Finland, the country where I quite want to be

We took yet another ferry back across the Baltic Sea from Tallinn to Helsinki. This one wasn’t overnight as the crossing only takes 1.5-3.5 hours: we had time to spare so opted for the 3.5 hour ferry which was cheaper than the others. (Funnily enough the 1.5 hour ferry is sometimes the cheapest, but we’d heard that it was a smaller vessel and the crossing could be rough enough to toss it around so we avoided it just in case.)

We had one week in Finland (17-23 September). Rather than split it over two cities like we have been doing for most of this trip we decided to spend it all in Helsinki so we could take some time out to organise ourselves. Our next stop would be Russia where we have a faster paced itinerary so Helsinki was an opportunity to relax and regroup before the next stage of our adventure began.

Yellow Fiat in Helsinki

And, it was lovely. A few fellow travellers we’d met in the Baltics warned us that there wasn’t much to do in Helsinki but this actually worked to our advantage because it took the pressure off to see and do lots of things. We stayed at a beautiful self contained Airbnb apartment on an island just to the west of central Helsinki, spent a lot of time just hanging out, and we cooked all of our evening meals there too. This saved us from the other point the backpackers warned us about; that Helsinki was expensive. But thanks to Airbnb and quite a bit of self catering we saved a lot of money. We didn’t find Helsinki outrageously expensive anyway, in fact I think it was probably slightly cheaper than Denmark and Stockholm. (Except for alcohol, which of the Nordic countries was cheapest in Copenhagen supermarkets.)

Lobster dishes at an antique shop

So what did we get up to apart from relaxing, organising and commissioning a beautiful engagement ring? Here are the top 10 things we enjoyed doing in Helsinki:

  1. Wandering around the design district.
  2. Admiring buildings and architecture such as the central train stationFinnish National Theatre and Helsinki Cathedral.
  3. Going to a Finnish sauna.
  4. Learning about the history of Finnish design at the Design Museum.
  5. Admiring a very cool exhibition called Camouflage at Kiasma, Helsinki’s Museum of Contemporary Art.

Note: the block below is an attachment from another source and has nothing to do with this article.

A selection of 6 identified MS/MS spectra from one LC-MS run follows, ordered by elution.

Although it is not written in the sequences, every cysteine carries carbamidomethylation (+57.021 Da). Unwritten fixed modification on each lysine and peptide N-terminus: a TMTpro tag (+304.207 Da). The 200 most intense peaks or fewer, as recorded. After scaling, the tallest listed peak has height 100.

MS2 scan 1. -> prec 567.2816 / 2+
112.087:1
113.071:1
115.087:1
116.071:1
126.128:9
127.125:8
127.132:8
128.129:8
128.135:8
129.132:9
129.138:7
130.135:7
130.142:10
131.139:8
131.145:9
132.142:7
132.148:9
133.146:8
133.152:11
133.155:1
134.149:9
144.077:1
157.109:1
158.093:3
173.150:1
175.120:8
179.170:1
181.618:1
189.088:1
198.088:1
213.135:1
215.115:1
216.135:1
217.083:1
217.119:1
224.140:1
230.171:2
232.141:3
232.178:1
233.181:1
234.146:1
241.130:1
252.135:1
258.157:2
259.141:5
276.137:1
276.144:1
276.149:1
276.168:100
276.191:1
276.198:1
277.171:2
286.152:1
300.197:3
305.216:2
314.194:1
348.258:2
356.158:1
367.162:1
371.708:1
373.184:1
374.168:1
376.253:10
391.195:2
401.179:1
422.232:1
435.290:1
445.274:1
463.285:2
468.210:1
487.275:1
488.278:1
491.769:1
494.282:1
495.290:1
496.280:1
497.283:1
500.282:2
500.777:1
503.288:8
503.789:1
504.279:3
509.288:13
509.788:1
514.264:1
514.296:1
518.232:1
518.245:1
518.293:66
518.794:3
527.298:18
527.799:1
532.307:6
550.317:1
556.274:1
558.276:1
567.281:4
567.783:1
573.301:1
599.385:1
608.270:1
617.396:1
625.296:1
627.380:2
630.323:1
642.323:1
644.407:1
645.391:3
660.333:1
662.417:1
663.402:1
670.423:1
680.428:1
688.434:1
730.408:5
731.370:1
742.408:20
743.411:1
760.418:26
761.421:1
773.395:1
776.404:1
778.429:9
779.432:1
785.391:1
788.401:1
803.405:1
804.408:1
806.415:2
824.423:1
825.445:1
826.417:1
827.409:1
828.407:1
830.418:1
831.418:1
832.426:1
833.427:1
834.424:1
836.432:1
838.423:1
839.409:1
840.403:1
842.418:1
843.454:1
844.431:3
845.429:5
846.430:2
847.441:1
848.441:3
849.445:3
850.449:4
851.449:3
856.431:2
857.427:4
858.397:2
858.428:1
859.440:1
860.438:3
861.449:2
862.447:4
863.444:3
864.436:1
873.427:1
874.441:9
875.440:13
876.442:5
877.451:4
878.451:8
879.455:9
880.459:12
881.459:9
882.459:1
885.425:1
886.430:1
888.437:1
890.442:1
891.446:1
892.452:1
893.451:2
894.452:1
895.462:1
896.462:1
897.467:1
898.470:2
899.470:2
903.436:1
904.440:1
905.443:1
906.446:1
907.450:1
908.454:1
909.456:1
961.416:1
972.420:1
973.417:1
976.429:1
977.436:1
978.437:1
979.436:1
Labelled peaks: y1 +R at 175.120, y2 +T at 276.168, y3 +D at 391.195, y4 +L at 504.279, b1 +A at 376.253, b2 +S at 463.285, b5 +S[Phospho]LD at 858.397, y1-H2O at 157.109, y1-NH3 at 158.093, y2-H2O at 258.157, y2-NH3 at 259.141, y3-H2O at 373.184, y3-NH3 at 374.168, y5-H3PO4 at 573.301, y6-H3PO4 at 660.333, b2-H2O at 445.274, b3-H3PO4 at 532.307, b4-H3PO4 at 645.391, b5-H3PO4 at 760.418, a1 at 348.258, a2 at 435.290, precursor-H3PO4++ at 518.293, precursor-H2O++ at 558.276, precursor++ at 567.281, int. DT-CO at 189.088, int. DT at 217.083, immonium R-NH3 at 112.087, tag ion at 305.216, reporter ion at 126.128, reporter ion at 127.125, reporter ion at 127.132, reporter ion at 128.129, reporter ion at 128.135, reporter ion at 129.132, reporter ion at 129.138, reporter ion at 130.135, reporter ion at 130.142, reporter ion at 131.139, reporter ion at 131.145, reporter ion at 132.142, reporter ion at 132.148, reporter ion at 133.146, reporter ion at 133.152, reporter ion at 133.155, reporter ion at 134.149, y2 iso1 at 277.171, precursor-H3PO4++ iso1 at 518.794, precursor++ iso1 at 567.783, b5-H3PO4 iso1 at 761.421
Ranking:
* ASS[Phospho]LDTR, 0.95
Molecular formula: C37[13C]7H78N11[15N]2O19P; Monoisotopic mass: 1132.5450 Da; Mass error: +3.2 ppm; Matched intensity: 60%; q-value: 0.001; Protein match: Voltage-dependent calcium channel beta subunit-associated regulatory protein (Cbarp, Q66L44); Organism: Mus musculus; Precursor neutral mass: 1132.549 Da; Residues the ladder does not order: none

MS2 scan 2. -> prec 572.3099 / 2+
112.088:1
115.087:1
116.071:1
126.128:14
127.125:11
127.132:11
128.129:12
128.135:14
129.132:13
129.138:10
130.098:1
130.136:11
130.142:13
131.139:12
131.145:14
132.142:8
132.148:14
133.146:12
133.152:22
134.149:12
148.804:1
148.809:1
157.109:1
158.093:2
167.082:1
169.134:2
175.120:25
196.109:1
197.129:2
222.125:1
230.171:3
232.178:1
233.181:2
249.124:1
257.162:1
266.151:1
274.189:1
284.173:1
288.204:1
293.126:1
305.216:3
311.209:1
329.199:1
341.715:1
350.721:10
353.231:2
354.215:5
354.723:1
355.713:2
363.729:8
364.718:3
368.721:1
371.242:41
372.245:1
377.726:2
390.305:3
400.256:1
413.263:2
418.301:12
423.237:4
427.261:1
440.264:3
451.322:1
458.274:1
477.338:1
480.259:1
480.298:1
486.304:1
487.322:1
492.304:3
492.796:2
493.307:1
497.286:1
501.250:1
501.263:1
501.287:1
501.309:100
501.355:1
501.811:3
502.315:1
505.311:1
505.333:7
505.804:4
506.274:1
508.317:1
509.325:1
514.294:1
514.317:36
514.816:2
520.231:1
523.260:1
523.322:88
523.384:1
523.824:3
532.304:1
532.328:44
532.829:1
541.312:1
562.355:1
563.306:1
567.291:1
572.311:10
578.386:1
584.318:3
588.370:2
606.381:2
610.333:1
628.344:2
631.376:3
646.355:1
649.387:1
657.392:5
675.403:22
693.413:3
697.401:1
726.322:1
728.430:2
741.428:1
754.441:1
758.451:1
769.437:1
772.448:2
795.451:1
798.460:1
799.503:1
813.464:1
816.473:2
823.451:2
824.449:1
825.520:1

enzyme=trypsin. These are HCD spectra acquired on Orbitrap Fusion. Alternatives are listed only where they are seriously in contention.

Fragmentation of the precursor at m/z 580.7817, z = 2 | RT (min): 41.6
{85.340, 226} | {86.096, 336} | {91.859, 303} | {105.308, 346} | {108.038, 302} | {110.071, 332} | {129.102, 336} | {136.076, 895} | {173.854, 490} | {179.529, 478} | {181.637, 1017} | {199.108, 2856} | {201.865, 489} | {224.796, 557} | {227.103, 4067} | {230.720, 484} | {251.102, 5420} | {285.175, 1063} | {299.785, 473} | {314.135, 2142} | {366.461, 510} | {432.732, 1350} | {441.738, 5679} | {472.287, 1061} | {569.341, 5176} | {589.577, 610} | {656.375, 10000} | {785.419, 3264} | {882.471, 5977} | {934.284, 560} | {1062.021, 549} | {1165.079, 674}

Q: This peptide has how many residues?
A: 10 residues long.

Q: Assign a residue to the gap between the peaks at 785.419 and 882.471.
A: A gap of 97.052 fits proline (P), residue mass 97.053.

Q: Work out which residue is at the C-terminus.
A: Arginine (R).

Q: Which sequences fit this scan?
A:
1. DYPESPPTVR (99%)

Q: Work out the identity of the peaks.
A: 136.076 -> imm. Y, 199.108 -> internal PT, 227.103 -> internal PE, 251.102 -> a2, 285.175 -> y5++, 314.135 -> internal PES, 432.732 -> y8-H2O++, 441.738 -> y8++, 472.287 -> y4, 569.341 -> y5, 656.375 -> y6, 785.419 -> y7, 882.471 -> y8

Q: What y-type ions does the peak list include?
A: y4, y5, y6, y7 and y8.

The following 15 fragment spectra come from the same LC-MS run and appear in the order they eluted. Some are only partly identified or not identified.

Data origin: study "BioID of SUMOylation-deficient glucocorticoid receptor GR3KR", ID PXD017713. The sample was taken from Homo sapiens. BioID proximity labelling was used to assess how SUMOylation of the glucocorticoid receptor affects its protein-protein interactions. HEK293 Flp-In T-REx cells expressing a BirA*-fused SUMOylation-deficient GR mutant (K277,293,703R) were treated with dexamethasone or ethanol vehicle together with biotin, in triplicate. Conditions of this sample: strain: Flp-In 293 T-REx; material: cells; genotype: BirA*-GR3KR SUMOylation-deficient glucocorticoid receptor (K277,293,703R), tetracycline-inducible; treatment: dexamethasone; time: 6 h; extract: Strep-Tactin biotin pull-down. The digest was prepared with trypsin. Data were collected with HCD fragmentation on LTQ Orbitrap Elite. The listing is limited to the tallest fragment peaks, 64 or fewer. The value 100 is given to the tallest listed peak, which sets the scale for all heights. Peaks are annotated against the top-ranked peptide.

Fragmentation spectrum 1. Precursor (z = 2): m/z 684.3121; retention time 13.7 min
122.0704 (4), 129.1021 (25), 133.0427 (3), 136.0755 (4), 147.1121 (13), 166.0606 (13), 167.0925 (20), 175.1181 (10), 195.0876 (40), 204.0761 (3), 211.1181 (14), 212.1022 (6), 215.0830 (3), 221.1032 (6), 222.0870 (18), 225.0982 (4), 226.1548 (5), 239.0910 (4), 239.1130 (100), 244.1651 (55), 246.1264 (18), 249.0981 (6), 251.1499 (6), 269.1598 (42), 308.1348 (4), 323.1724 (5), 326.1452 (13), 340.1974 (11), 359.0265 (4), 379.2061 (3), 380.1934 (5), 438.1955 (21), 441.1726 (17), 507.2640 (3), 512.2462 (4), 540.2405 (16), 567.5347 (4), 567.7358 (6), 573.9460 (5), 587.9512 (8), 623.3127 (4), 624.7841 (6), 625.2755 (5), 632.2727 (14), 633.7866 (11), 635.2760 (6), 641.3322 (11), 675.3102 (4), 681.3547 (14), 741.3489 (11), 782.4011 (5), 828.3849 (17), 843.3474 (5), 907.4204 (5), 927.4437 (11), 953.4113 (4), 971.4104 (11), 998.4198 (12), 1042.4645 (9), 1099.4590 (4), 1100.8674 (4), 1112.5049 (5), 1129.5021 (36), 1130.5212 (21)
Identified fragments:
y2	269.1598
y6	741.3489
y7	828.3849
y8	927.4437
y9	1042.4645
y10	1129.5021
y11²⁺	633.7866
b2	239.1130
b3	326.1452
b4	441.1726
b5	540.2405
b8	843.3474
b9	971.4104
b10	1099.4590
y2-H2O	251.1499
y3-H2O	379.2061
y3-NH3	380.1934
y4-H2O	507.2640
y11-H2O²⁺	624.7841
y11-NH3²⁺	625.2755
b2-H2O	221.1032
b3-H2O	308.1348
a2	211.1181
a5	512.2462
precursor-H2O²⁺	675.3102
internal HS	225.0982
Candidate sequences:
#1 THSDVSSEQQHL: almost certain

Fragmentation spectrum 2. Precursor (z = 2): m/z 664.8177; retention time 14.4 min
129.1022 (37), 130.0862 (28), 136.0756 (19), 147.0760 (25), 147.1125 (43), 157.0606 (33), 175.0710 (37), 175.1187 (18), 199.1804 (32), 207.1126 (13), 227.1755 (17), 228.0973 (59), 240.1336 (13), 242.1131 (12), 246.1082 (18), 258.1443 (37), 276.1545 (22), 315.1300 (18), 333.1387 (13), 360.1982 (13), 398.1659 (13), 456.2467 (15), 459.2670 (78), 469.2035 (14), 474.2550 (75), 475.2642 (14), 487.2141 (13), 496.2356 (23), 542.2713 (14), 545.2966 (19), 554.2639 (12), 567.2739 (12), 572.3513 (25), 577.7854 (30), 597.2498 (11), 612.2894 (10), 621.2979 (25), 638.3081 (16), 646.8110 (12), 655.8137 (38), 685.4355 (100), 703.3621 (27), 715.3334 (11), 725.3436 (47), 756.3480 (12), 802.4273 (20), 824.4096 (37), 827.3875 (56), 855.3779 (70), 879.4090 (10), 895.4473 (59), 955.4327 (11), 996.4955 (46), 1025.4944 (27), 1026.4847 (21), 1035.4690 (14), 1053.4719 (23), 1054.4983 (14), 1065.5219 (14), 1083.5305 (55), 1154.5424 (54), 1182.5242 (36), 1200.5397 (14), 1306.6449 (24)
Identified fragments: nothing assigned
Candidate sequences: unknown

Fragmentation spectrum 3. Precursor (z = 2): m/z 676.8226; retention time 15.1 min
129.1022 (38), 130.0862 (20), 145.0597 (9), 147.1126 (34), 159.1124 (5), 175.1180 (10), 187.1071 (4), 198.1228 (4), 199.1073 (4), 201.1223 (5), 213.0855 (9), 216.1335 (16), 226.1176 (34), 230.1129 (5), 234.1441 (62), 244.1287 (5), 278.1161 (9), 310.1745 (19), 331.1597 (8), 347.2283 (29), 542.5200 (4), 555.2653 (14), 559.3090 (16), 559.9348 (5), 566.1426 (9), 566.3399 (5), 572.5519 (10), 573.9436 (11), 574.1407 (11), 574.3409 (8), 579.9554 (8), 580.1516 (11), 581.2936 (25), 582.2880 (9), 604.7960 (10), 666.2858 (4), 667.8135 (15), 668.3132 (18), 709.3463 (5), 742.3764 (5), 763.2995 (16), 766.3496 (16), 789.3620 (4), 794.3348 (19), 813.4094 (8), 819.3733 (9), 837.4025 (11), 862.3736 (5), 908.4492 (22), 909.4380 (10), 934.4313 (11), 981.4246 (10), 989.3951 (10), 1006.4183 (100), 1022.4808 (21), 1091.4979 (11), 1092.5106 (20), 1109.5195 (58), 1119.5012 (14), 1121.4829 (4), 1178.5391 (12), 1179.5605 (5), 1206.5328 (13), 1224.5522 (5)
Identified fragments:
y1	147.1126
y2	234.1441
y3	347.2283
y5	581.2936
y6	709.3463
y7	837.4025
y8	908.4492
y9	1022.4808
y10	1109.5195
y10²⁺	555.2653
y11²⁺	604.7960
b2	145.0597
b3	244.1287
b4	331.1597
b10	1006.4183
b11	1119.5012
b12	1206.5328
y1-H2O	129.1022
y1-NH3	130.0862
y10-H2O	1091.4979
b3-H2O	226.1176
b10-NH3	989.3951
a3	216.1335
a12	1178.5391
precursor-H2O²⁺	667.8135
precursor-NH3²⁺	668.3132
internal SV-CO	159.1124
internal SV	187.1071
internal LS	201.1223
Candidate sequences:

6. Visiting the Finnish Museum of Photography.
  7. Alex also enjoyed the Computer and Game Console Museum (but note that unfortunately there isn’t much English signage).
  8. Browsing the Old Market Hall.
  9. Checking out the graffiti wall and old power station buildings at Suvilahti. (Although the rest of this area felt slightly dodgy… saw a few drunks (or worse?) being carted off by uniformed men and women in the middle of the day…)
  10. Taking arty snaps of the Sibelius Monument.

Sibelius Monument

We found almost all of these spots thanks to the excellent Like A Local Helsinki map. I highly recommend picking up a copy if you visit! (You can also get them in Tallinn.)

Cheap eats in Helsinki

  • UniCafe (for lunch). Filled with students but non-students are welcome. Pick up a tray and cutlery then follow the aisle collecting along the way: 1 glass of water, 1 glass of milk or cordial, bread or crispbread with spread, a plate of salad, 1 hot main, wholemeal grains (brown rice, brown pasta or boiled potatoes), and depending on which main you pick this will cost about €6 (just under for a soup main and a little more for the premium main of the day). The mains change daily and we ended up eating here twice.
  • Kitchen & Co (for lunch). Each day 3 different soups and 3 different salads are on offer and they cost €8.50-9.50 including really lovely breads. We had the delicious and filling bouillabaisse (which seems to be available almost every day).
  • Cafe Regatta. A super cute cafe on the water near the Sibelius Monument. There’s plenty of outdoor seating but I couldn’t pass up the tiny and cosy interior which is filled with the delicious smell of freshly baked cinnamon buns. There are free refills for the tea and coffee and they actually give you  €0.05 back with each refilled cup!

Cafe Regatta